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No Such Thing as 'Free' Rate Lock

June 28, 1998|JACK M. GUTTENTAG | SPECIAL TO THE TIMES

QUESTION: A lender offered me a "free" 60-day rate lock. What exactly does that mean? I am always suspicious of anything that is offered free.

ANSWER: A rate lock probably has value to you, but you are right to suspect that it is not being given away free.

Capital markets today are extremely volatile. Mortgage markets are a part of the broader capital markets and share in the volatility. Most mortgage lenders set their rates each morning, but if markets change in a major way during the day, they may send new rates to their employees and mortgage brokers immediately--by telephone, fax or through an electronic network.

Because many borrowers would like to pin down what they are going to have to pay, lenders offer protection against the risk that the rates and points will change between the time they apply for a loan and the time the loan is closed. This protection is called a lock.

The lender "locks in" the quoted terms for a specified period, protecting you against the possibility that rates will increase during that period.

On home purchase transactions, the lock-in period ranges generally from 15 to 90 days. In cases when a home is being built, however, it may be longer, and on refinance transactions it may be shorter.

If the loan is not closed within the stipulated period, the protection expires and you have to either accept the terms quoted by the lender on new loans at that time or start the shopping process anew.

If you elect not to take lock-in protection, the rates and points "float," meaning that they change daily with the market. In this case you end up paying the rates and points prevailing at the time the loan closes, which could be higher or lower than they were when you started the process.

A lock-in should thus be viewed as an insurance policy, with your need for it based on whether the insurance premium you pay for the lock is worth the risk.

If you barely qualify for the loan you need at current rates, so that a rate increase might force a major change in your plans, a lock is cheap insurance.

Locks are risky to lenders, and the risk is greater as the lock-in period gets longer.

If interest rates rise, a locked loan will usually close at a loss to the lender, but if rates decline, many borrowers will start the process over again with a new lender to get a lower rate.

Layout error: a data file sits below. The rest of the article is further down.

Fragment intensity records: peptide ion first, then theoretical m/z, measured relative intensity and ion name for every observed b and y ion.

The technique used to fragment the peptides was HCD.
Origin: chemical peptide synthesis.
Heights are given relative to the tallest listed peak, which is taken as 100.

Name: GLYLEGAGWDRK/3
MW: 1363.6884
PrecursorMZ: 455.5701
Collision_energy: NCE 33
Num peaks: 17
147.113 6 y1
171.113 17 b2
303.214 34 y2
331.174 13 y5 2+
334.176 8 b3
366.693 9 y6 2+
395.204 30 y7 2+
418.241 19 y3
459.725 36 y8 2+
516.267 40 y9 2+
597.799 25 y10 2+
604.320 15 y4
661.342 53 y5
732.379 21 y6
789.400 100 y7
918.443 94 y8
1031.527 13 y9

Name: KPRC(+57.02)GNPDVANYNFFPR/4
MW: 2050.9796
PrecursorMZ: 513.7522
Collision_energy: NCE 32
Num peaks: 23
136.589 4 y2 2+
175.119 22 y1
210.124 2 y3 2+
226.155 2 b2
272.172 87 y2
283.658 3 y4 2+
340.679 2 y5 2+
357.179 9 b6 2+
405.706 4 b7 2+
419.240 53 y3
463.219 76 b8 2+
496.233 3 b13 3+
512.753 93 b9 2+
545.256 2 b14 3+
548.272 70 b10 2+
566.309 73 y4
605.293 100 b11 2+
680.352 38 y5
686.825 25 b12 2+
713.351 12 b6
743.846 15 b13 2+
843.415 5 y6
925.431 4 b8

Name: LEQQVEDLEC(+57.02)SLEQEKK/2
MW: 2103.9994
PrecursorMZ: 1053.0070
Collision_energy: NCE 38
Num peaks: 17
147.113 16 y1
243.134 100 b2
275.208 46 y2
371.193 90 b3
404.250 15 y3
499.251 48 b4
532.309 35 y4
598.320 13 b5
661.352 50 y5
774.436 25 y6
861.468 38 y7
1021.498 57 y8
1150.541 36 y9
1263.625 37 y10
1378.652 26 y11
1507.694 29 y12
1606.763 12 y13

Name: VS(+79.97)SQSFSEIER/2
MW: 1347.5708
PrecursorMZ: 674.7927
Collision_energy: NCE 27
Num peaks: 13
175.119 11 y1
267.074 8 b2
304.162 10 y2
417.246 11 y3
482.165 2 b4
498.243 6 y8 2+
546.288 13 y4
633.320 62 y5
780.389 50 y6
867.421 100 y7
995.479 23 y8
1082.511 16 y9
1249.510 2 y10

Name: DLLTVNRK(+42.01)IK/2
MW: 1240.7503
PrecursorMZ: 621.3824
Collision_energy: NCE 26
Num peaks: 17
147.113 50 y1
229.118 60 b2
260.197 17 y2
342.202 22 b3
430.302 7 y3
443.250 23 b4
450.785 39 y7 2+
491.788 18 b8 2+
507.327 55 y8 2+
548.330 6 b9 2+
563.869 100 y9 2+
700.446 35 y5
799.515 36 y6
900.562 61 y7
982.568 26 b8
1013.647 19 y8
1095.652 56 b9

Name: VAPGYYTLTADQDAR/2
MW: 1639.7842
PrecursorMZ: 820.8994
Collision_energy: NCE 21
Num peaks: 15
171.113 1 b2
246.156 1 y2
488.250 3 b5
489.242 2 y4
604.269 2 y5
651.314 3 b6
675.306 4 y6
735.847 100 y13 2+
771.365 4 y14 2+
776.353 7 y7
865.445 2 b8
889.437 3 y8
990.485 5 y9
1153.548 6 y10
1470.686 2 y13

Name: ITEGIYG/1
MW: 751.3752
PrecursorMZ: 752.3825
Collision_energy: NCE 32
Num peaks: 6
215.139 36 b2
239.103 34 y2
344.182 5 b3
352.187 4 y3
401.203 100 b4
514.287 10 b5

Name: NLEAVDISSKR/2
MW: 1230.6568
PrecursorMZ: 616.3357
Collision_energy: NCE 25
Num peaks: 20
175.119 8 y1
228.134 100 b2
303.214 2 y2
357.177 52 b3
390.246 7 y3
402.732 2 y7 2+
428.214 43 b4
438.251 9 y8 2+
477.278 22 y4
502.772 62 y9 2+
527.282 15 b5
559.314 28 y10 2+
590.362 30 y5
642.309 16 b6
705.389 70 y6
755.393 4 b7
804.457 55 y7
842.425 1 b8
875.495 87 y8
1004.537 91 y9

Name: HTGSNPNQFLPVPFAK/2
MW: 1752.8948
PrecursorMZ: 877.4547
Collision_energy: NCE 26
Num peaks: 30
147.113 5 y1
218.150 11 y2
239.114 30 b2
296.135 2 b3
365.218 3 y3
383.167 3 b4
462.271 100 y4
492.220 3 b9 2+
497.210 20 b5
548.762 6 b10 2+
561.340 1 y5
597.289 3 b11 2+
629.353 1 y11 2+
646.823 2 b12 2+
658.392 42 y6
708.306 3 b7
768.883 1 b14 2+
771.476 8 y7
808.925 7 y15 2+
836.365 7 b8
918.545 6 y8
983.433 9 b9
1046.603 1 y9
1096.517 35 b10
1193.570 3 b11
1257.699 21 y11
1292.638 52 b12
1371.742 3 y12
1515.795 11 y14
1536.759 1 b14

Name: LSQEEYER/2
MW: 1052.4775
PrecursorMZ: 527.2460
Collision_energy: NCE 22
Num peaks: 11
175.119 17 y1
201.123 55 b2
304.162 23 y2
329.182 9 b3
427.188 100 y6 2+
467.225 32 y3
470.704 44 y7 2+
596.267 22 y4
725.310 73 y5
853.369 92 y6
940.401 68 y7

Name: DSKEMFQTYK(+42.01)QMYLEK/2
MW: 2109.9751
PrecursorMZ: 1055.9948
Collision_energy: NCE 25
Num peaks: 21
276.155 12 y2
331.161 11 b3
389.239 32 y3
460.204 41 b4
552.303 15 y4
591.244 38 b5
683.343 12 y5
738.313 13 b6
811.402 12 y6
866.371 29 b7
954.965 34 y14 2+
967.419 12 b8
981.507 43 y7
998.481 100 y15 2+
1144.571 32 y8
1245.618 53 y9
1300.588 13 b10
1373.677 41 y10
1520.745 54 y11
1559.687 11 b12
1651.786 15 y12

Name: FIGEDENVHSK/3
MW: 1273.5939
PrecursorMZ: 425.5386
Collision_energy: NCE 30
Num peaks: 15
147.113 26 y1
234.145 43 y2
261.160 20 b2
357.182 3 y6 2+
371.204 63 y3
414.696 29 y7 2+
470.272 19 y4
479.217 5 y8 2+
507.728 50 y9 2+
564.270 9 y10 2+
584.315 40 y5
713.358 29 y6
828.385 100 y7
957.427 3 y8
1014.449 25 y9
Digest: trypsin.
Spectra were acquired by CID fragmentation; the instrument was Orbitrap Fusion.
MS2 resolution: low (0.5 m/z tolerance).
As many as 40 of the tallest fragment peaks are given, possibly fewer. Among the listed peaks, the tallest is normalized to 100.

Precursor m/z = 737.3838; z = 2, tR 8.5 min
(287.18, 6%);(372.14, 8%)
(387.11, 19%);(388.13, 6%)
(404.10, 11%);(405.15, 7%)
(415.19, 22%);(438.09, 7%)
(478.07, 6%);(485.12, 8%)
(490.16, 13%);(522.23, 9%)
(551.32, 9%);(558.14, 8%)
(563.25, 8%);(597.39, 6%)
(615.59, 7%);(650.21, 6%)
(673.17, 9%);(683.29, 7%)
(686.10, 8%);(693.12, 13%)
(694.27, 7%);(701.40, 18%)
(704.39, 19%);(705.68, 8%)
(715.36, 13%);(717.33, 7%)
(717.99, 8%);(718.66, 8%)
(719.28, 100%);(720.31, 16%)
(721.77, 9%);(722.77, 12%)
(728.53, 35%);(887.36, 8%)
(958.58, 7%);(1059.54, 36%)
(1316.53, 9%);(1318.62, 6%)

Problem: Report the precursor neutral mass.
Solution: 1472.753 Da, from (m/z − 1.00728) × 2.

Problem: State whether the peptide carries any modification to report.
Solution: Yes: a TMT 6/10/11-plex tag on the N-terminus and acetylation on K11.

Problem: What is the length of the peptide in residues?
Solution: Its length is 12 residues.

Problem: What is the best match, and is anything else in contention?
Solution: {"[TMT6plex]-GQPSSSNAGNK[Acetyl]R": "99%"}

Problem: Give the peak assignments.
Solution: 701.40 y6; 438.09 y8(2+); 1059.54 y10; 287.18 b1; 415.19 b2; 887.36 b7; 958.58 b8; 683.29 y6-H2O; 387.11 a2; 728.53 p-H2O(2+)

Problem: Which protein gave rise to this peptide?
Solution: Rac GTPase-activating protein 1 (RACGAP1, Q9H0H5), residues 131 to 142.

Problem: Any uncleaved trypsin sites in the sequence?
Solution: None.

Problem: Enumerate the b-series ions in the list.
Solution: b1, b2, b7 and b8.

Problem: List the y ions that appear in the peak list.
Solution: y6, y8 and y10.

Losses to the lender from rising rates, therefore, are not offset by gains from falling rates. For this reason, and this confirms your suspicions, lenders always charge for a lock.

The charge, however, may not be explicit. If a lender offers a "free 60-day lock," for example, it means that the lender has bundled the insurance premium on a 60-day lock into the price of the loan.

Most lenders follow this practice, but the period for which the "free" lock holds varies from lender to lender. Some will provide a "free lock" for only 15 days, which means that they have bundled a smaller insurance premium into the price.

The bottom line, therefore, is that you will usually get the best deal from the lender who offers the "free" protection that corresponds to your needs.

If you need protection for only 30 days, dealing with a lender who will cover you for 60 days means that you are paying for more insurance than you need.

If this turns out not to be the case--if the 60-day quote from one lender is actually better than the 30-day quote from another--continue shopping among lenders offering free 30-day locks, because you probably can do better.

Jack M. Guttentag is a syndicated housing finance columnist and is professor of finance emeritus at the Wharton School of the University of Pennsylvania.

Questions can be e-mailed to jack@ghrmars.com.

Distributed by Inman News Features.

(BEGIN TEXT OF INFOBOX / INFOGRAPHIC)

Average Mortgage Rates and Indexes

Weekly Survey of 90 Southland Lenders as of June 18, 1998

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Latest One Week Six Months week previous previous Rates for loans under $227,150 30-year fixed 6.66%/1.98pt 6.66%/1.95pt 6.90%/1.98pt 30-year ARM start rate 5.64%/1.61pt 5.65%/1.65pt 5.78%/1.61pt 15-year fixed 6.50%/1.69pt 6.46%/1.78pt 6.64%/1.89pt Rates for loans over $227,150 30-year fixed 6.99%/1.93pt 6.95%/1.99pt 7.22%/2.04pt 30-year ARM start rate 5.72%/1.38pt 5.73%/1.44pt 5.77%/1.62pt 15-year fixed 6.76%/1.71pt 6.72%/1.69pt 6.97%/1.91pt FHA or VA mortgage average points 7.00%/1.18pt 7.00%/1.21pt 7.00%/1.98pt CALVET 30-year ARM start rate 6.95% 6.95% 8.00% 6-month LIBOR 5.742% 5.718% 5.906% 1-year treasury bill 5.400% 5.420% 5.490% 6-month treasury bill 5.120% 5.140% 5.210% 6-month certificate of deposit 5.630% 5.650% 5.800% Prime rate 8.500% 8.500% 8.500% 11th District cost of funds 4.903 4.917 4.957 For the month of April '98 March '98 Oct. '97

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Compiled by Mortgage News Co., Morro Bay, Calif.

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